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Toughened PPA meets auto connector needs

The plastics used for the latest generation of automotive connectors don't have it easy. High reflow temperatures in surface-mount applications call for materials with a high heat deflection temperature, while terminal insertion and the need for snap-fit features call for a reinforced material with good elongation and strength properties. Motorola's Automotive Industrial Electronics Group recently picked a new polyphthalamide (PPA) with the right collection of properties when it developed a header connector for an automotive control module, according to Vince Guarna, the group's director of technology and engineering. Called AT-6115, this Amodel PPA offers an HDT of 568F at 66 psi, a tensile elongation of 4%, and a tensile strength of 16.5 kpsi. Other key mechanical properties include a flexural modulus of 625 kpsi and a charpy impact of 6.0 ft-lb/in2.

BP Amoco Chemicals

New nylons

RTP Co. has added nylon 4/6 to its lineup of engineering thermoplastics. These 200 G Series nylons can be modified for strength, wear, conductivity, and flame retardance.

Colored grades are also available.

RTP Co.

A clear winner for light guides

A cyclic olefin copolymer (COC) emerged as the clear winner when Stewart Connector Systems (Glen Rock, PA) needed a material that could serve as a light guide on a magnetic telecom connector. The company adds these light guides-which measure 0.12x0.5 inches and attach to the connector body with a press fit-to some of the single-port connectors in its MagJack line. By carrying a color-coded indicator light from an LED at the back of connector to the connector's face, the light guide lets users know whether all the MagJack's components are working properly. According to Stewart vice-president Chuck Wingate, Topas COC (from Ticona) not only has the clarity needed to carry the light, but it also held the tight dimensional tolerances (0.003 inches) during an infrared reflow soldering process that sends temperatures up to 464F for 10 seconds. "Topas gave us the ability to maintain the dimensional integrity of the light guide during soldering while providing the clarity to transmit light at the brightness levels we need," he says.

Ticona

Microcellular nylons yield production benefits

While glass-reinforced nylon has long delivered strength and stiffness in structural applications, the right processing method can help it achieve its mechanical properties more cost effectively. Arburg Inc., a maker of injection molding machines, learned that lesson recently when it applied microcellular molding technology (MuCell from Trexel) to a nylon pipe-isolation-mount housing. Measuring 72x72x25 mm, the housings hold a vibration-damping part that isolates pipes in a molding machine's hydraulic-fluid reservoir from pump vibrations. In the past, the company made these rugged housings from solid molded nylon. By imparting a microcellular structure to a 33% glass-filled nylon (Zytel from DuPont), Arburg realized production advantages that engineering manager John Adamowicz sums up as "less warp, faster cycle, and less material." Adamowicz reports the microcellular parts exhibit 75% less warpage than solid parts, not only increasing yields but also producing a flatter seal against the steel wall of the reservoir. The microcellular parts also cool faster and are less dense-for 25% savings in molding cycle time and a 27% reduction in weight. Best of all, the production gains didn't come at the expense of mechanical performance; Adamowicz notes that the housing remained every bit as strong and stiff as its solid predecessor.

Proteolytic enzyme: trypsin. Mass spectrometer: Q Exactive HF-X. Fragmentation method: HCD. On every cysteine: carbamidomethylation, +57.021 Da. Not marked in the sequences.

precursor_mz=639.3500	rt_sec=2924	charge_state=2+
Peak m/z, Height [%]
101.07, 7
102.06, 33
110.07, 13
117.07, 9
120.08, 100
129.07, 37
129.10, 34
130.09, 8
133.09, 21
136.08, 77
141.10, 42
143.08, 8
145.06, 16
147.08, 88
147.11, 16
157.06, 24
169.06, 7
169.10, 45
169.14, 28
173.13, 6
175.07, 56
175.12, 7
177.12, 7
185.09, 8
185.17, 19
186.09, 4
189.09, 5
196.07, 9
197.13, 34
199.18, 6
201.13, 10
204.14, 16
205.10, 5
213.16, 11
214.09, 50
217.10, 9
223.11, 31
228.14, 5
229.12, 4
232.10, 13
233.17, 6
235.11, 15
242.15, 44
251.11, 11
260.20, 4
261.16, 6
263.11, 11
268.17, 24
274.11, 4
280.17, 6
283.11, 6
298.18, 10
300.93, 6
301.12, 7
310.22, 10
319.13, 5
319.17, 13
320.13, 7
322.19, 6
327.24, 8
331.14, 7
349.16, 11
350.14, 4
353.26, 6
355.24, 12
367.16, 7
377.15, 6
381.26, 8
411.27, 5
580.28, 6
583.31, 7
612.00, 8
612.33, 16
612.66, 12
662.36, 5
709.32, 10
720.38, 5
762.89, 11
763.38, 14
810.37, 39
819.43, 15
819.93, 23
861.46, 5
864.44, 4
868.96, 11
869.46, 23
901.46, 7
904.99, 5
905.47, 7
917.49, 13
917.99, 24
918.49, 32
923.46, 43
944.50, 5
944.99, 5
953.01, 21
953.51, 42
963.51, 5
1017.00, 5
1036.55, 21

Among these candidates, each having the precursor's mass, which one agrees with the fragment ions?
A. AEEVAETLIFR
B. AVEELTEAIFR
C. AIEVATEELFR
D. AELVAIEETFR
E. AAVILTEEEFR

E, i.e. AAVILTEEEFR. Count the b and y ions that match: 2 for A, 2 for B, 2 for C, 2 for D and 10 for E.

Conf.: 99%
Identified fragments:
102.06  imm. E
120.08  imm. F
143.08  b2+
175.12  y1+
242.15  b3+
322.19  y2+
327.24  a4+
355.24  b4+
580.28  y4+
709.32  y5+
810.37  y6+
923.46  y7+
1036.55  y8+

Plastics take the heat

The portfolio of thermally conductive polymers from Cool Polymers Inc., some of which offer heat transfer capabilities as high as 100 W/mK, continues to grow into new resin families. According to business development director Jim Miller, the company has now developed injection-moldable liquid crystal polymers (LCP) with thermal conductivities between 15-20 W /mK. LCPs in the Cool Poly D Series are electrically insulative, while those in the Cool Poly E Series are electrically conductive. The company has also developed elastomeric materials for use in a variety of conformal thermal interfaces. TPO, TPV and urethane varieties offer thermal conductivity up to 20 W /m K and are available in a wide durometer range.

Cool Polymers Inc.

Cool Poly LCP properties
Cool Poly E2 Cool Poly D2

Thermal conductivity, W/mK

20

15

Volume resistivity, ohm-cm

0.1

1014

CLTE, ppm/ degrees C

Parallel

7

4

Normal

20

10

Heat deflection temperature, degrees C

@1.8 Mpa

260

260

@0.45 Mpa

270

270

Tensile Strength, MPa

120

40

Flexural Modulus, MPa

35,000

n/a

Impact Strength, kJ/m 2

Charpy unnotched

5

3

Charpy notched

2

1

UL Flammability (UL 94) @ 1mm

V0

V0

Density, g/cc

1.7

1.8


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